Post by RadAudit » Fri May 25, 2018 7:24 am

middleagedlady wrote:
Thu May 24, 2018 11:07 pm
Perhaps I’m a bit naive to think there are some good financial planners in the world.
There are. There has to be some. Best wishes in your search to find one or to be one.

If I were guessing, the (gross margin x volume) / sale equation for a small FA may push one in to higher cost products. In order to go toward lower gross margins - and offer lower cost products and more FA, you'd need more volume than a small shop can offer and the owner needs to eat. I'd guess that would force a change in the business model to on-line sales / blogs and / or books.
FI is the best revenge. LBYM. Invest the rest. Stay the course. - PS: The calvary isn't coming, kids. You are on your own.

bsteiner
Posts: 3606
Joined: Sat Oct 20, 2012 9:39 pm
Location: NYC/NJ/FL

Re: Why Edward Jones?

Post by bsteiner » Fri May 25, 2018 7:37 am

2comma wrote:
Fri May 25, 2018 12:03 am
... start coaching us to create a will and planning for inheritances, help us decide when best to start SS, decide if I should do Roth conversions, help us decide how to plan for the survivor, help with medicare decisions, what about LTC and CCRC decisions, taxes, when to retire... How much of this are to giving to your clients?
How many stockbrokers are able to do these things?

dbr
Posts: 27207
Joined: Sun Mar 04, 2007 9:50 am

Re: Why Edward Jones?

Post by dbr » Fri May 25, 2018 7:44 am

bsteiner wrote:
Fri May 25, 2018 7:37 am
2comma wrote:
Fri May 25, 2018 12:03 am
... start coaching us to create a will and planning for inheritances, help us decide when best to start SS, decide if I should do Roth conversions, help us decide how to plan for the survivor, help with medicare decisions, what about LTC and CCRC decisions, taxes, when to retire... How much of this are to giving to your clients?
How many stockbrokers are able to do these things?
Exactly, of the "advisors" that are ethical and helpful the fraction that do all these things has to be effectively nil. Is there anyone who actually has someone who provides all this financial service or is an adviser who does and is willing to post his name. I would guess if you are wealthy enough you could employ a financial assistant to do this sort of thing. I am guessing the salary would be on the order of $100k/year plus benefits. There are people whose family wealth is large enough to be run as a business including all personal affairs.

bsteiner
Posts: 3606
Joined: Sat Oct 20, 2012 9:39 pm
Location: NYC/NJ/FL

Re: Why Edward Jones?

Post by bsteiner » Fri May 25, 2018 1:59 pm

dbr wrote:
Fri May 25, 2018 7:44 am
bsteiner wrote:
Fri May 25, 2018 7:37 am
2comma wrote:
Fri May 25, 2018 12:03 am
... start coaching us to create a will and planning for inheritances, help us decide when best to start SS, decide if I should do Roth conversions, help us decide how to plan for the survivor, help with medicare decisions, what about LTC and CCRC decisions, taxes, when to retire... How much of this are to giving to your clients?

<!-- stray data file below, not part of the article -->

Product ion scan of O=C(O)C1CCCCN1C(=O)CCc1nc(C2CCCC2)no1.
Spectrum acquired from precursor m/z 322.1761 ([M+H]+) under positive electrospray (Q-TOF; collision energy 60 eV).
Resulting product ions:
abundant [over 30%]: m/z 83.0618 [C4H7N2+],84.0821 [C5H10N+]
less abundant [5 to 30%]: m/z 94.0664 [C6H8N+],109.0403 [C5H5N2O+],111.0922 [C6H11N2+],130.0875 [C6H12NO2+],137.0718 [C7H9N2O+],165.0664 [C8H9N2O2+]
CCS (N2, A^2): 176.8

How many stockbrokers are able to do these things?
Exactly, of the "advisors" that are ethical and helpful the fraction that do all these things has to be effectively nil. Is there anyone who actually has someone who provides all this financial service or is an adviser who does and is willing to post his name. I would guess if you are wealthy enough you could employ a financial assistant to do this sort of thing. I am guessing the salary would be on the order of $100k/year plus benefits. There are people whose family wealth is large enough to be run as a business including all personal affairs.
Some families indeed do have family offices. But the salary for this would be substantially more than $100,000.

alex_686
Posts: 4063
Joined: Mon Feb 09, 2015 2:39 pm

Re: Why Edward Jones?

Post by alex_686 » Fri May 25, 2018 2:10 pm

bsteiner wrote:
Fri May 25, 2018 1:59 pm
Some families indeed do have family offices. But the salary for this would be substantially more than $100,000.
Maybe.

First, the value of a FA at a place at EJ is not portfolio construction. It is about planning, taxes, estate questions, addressing soft and psychological issues such as risk tolerance and not selling during a downturn.

Second, family offices usually is headed by a partner or principle who has a long list of degrees. Wage would be 100+. For every partner there are 2 to 3 mid level employees why might have college degrees, possible in fine arts or communications. They don't earn 100k.

middleagedlady
Posts: 3
Joined: Thu May 24, 2018 8:14 pm

Re: Why Edward Jones?

Post by middleagedlady » Fri May 25, 2018 9:11 pm

bsteiner wrote:
Fri May 25, 2018 7:37 am
2comma wrote:
Fri May 25, 2018 12:03 am
... start coaching us to create a will and planning for inheritances, help us decide when best to start SS, decide if I should do Roth conversions, help us decide how to plan for the survivor, help with medicare decisions, what about LTC and CCRC decisions, taxes, when to retire... How much of this are to giving to your clients?
How many stockbrokers are able to do these things?
I do those things. It’s all part of the financial plan. But every advisor is different within this company and I’ve seen it.